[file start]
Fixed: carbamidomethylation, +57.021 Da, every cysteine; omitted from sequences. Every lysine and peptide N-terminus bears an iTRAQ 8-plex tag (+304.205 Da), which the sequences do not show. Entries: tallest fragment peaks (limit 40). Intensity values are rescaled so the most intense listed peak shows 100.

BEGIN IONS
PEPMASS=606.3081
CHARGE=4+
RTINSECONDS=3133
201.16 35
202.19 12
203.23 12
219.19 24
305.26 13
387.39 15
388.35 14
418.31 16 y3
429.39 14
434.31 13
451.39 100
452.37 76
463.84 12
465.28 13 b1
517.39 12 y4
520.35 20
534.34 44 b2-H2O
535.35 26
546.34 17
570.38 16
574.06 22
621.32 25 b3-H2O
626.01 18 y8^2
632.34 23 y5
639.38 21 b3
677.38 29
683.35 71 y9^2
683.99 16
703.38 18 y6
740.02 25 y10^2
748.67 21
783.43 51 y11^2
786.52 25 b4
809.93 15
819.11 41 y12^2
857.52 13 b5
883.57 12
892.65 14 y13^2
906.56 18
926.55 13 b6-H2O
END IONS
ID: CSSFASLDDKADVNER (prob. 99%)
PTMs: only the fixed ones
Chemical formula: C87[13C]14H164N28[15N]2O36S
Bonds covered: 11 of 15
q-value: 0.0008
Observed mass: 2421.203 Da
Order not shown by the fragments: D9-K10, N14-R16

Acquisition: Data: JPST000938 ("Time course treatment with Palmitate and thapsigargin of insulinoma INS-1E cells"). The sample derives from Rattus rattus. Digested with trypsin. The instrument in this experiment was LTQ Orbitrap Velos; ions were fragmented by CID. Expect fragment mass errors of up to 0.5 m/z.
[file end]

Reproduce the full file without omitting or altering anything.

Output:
Fixed: carbamidomethylation, +57.021 Da, every cysteine; omitted from sequences. Every lysine and peptide N-terminus bears an iTRAQ 8-plex tag (+304.205 Da), which the sequences do not show. Entries: tallest fragment peaks (limit 40). Intensity values are rescaled so the most intense listed peak shows 100.

BEGIN IONS
PEPMASS=606.3081
CHARGE=4+
RTINSECONDS=3133
201.16 35
202.19 12
203.23 12
219.19 24
305.26 13
387.39 15
388.35 14
418.31 16 y3
429.39 14
434.31 13
451.39 100
452.37 76
463.84 12
465.28 13 b1
517.39 12 y4
520.35 20
534.34 44 b2-H2O
535.35 26
546.34 17
570.38 16
574.06 22
621.32 25 b3-H2O
626.01 18 y8^2
632.34 23 y5
639.38 21 b3
677.38 29
683.35 71 y9^2
683.99 16
703.38 18 y6
740.02 25 y10^2
748.67 21
783.43 51 y11^2
786.52 25 b4
809.93 15
819.11 41 y12^2
857.52 13 b5
883.57 12
892.65 14 y13^2
906.56 18
926.55 13 b6-H2O
END IONS
ID: CSSFASLDDKADVNER (prob. 99%)
PTMs: only the fixed ones
Chemical formula: C87[13C]14H164N28[15N]2O36S
Bonds covered: 11 of 15
q-value: 0.0008
Observed mass: 2421.203 Da
Order not shown by the fragments: D9-K10, N14-R16

Acquisition: Data: JPST000938 ("Time course treatment with Palmitate and thapsigargin of insulinoma INS-1E cells"). The sample derives from Rattus rattus. Digested with trypsin. The instrument in this experiment was LTQ Orbitrap Velos; ions were fragmented by CID. Expect fragment mass errors of up to 0.5 m/z.